|Jack the Ripper: A Suspect Guide
|This text is from the E-book Jack the Ripper: A Suspect Guide by Christopher J. Morley (2005). Click here to return to the table of contents. The text is unedited, and any errors or omissions rest with the author. Our thanks go out to Christopher J. Morley for his permission to publish his E-book.
In a article for True Detective December 2004 entitled, Jack A Knacker ? Robert Hills put forward the name of James Hardiman as a possible Ripper suspect.
James Hardiman was born in Mile End, Whitechapel, on December 1859 the son of a cobbler. His mother Harriett, who is listed in the 1891 census as 52 years of age and widowed, occupied and sold cats meat (pieces of horse flesh on a skewer for a farthing) from the ground floor front room of 29 Hanbury Street. Described as a well proportioned woman, she lived there with her 16 year old son William. On the night of Annie Chapman's murder she said she went to bed at half past ten, slept very soundly and did not wake until about six o clock the next morning. She was awoken by the sound of people tramping through the passage, and thinking there was a fire, sent her son to have a look. When he returned he said, 'Don't upset yourself mother, it's a woman been killed in the yard'. Harriett Hardiman said she heard nothing that night and that people often went through the passage of the house without her seeing who they were, she also said that to her knowledge she had never seen the deceased woman in her life before. At the inquest, Mrs Hardiman was described as, 'Dressed in keeping with her position in life'.
James Hardiman lived, at one time, at 29 Hanbury Street, though at the time of the murder was living around the corner at 13 Heneage Street. He was a cat meat seller and purveyor of horseflesh. His daughter Harriett, had died on 18 June 1888, from emaciation arising from nerve damage, caused by untreated congenital syphilis contracted from her mother. His wife Sarah, who was born in Birmingham, died on 15 September 1888. James Hardiman died on 22 December 1891 at 29 Hanbury Street, from tuberculosis at the age of 32.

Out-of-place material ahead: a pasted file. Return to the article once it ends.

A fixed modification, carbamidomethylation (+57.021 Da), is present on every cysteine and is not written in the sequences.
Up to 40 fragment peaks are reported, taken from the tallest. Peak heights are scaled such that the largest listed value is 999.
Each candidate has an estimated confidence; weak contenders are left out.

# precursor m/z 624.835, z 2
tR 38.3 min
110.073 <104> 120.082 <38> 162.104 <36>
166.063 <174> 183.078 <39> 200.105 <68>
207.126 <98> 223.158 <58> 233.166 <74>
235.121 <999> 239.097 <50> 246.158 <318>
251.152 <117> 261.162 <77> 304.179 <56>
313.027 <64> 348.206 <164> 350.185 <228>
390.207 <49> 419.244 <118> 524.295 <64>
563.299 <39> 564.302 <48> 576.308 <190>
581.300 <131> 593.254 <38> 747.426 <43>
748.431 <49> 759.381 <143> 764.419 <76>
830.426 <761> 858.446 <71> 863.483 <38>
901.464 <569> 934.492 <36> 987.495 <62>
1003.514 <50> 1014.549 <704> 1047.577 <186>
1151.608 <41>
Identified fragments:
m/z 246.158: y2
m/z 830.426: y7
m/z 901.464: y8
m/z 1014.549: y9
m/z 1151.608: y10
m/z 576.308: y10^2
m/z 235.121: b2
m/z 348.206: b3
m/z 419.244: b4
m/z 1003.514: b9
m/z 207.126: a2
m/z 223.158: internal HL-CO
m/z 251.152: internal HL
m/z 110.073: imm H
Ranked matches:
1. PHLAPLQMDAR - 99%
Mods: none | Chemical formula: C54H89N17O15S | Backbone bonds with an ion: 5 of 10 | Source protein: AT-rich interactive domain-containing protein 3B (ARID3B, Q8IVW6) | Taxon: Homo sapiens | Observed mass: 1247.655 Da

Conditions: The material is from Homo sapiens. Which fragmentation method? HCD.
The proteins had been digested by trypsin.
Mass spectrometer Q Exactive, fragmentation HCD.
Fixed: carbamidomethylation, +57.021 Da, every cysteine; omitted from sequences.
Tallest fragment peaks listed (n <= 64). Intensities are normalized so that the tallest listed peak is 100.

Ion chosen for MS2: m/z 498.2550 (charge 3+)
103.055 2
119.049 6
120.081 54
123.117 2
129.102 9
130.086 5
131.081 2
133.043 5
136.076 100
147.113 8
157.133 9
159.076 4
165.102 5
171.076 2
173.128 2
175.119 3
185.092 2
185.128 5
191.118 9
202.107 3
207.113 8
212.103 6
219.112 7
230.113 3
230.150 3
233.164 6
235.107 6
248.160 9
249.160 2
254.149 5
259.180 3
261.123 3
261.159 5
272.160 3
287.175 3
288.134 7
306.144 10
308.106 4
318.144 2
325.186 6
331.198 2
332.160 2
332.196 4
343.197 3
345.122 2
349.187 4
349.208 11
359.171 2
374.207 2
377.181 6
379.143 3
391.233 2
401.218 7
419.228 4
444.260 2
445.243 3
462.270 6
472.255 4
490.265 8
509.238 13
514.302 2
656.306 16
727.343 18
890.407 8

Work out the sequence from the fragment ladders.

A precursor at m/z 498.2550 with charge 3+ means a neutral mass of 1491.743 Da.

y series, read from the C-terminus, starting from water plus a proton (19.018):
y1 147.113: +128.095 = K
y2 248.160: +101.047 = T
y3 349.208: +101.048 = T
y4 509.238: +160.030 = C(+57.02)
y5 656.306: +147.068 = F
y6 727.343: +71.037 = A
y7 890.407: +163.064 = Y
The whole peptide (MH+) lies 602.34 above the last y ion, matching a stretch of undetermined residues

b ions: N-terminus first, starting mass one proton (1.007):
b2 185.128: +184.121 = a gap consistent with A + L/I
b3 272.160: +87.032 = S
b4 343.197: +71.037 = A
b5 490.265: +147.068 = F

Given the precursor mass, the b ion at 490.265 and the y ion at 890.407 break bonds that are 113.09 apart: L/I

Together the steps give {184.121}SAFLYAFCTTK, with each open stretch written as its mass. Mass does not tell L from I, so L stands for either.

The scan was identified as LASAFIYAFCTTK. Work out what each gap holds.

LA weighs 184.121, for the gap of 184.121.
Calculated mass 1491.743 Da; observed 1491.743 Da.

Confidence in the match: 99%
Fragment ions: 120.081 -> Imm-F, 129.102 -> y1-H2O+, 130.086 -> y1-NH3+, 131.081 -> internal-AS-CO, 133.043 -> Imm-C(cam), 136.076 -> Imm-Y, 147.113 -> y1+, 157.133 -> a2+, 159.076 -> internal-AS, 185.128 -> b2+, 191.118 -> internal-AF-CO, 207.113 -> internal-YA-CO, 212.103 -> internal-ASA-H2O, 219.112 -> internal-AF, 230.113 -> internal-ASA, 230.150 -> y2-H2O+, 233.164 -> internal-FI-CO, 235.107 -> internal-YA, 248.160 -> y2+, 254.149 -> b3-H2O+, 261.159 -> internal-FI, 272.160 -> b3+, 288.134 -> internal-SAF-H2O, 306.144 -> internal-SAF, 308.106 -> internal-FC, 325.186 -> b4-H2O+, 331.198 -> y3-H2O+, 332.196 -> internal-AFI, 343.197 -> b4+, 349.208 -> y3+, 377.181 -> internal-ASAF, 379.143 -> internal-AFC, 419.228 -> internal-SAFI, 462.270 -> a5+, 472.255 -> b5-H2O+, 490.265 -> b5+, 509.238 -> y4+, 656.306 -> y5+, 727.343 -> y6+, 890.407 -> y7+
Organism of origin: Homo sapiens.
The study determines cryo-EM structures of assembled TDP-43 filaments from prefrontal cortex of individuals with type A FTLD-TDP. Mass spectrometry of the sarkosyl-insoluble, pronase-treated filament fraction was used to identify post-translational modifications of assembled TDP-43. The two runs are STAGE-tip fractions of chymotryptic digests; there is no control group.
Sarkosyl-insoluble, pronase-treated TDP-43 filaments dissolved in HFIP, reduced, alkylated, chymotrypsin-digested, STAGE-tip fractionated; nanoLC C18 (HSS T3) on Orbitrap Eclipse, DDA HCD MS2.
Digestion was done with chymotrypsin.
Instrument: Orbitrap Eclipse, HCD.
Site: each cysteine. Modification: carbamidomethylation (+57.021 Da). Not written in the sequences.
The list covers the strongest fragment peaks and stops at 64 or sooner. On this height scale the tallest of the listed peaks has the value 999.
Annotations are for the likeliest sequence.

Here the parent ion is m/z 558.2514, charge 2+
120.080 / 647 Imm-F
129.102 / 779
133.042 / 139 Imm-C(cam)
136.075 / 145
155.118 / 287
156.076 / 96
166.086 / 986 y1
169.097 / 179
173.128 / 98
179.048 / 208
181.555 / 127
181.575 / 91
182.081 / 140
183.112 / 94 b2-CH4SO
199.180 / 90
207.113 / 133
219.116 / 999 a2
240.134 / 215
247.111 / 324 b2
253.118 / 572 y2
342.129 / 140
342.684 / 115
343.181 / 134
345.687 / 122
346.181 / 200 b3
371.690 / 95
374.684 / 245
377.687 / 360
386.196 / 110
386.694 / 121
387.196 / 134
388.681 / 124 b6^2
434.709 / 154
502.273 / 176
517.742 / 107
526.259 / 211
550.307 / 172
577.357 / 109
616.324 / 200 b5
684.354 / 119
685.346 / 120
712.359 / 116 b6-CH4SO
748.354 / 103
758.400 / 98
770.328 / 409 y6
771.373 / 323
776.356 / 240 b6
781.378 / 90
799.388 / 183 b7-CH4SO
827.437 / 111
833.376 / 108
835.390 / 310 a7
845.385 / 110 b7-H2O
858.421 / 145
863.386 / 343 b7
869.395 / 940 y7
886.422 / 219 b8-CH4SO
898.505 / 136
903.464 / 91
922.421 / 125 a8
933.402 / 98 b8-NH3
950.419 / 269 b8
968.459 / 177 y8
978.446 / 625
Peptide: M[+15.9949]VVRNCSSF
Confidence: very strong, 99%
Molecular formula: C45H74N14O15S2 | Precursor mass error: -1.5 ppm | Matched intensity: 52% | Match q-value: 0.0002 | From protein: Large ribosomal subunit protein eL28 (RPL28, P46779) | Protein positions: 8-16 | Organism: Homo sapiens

Robert Hills suggests that as all the victims were middle aged mothers, with the exception of Mary Kelly who was more his wife's age, Hardiman was driven to murder by a hatred of mothers in general. He then proposes an alternative motive that Hardiman was avenging his daughter's death and that he suffered from pre-crime stress, and may have contracted veneral disease. In his favour as a Ripper suspect Hardiman was the right age, 29 and knew the local area well, having lived there all his life. He would have also possessed some skill with a knife and may have been familiar with (and contracted) syphilis from the local prostitutes. His occupation would have enabled him to work alone and he may have perceived prostitutes as the spreaders of disease, contributing to his wife and daughters death. He would having lived there at one time, have been familiar with 29 Hanbury Street, it's layout and exit route where Annie Chapman was murdered. He may also have, due to his occupation, been a visitor to Barber's horse slaughterer's yard situated only 150 yards from where the body of Mary Ann Nichols was subsequently discovered.
An anonymous Ripper letter, which predates the 'Dear Boss' letter and is dated 24 September 1888 states, 'I am a horse slaughterer'. Another alleged Ripper letter is signed, 'Joe the cats meat man'. Robert Hills is to be congratulated on bringing too our attention this little known Whitechapel resident and potential Ripper suspect. Hardiman certainly warrants further research .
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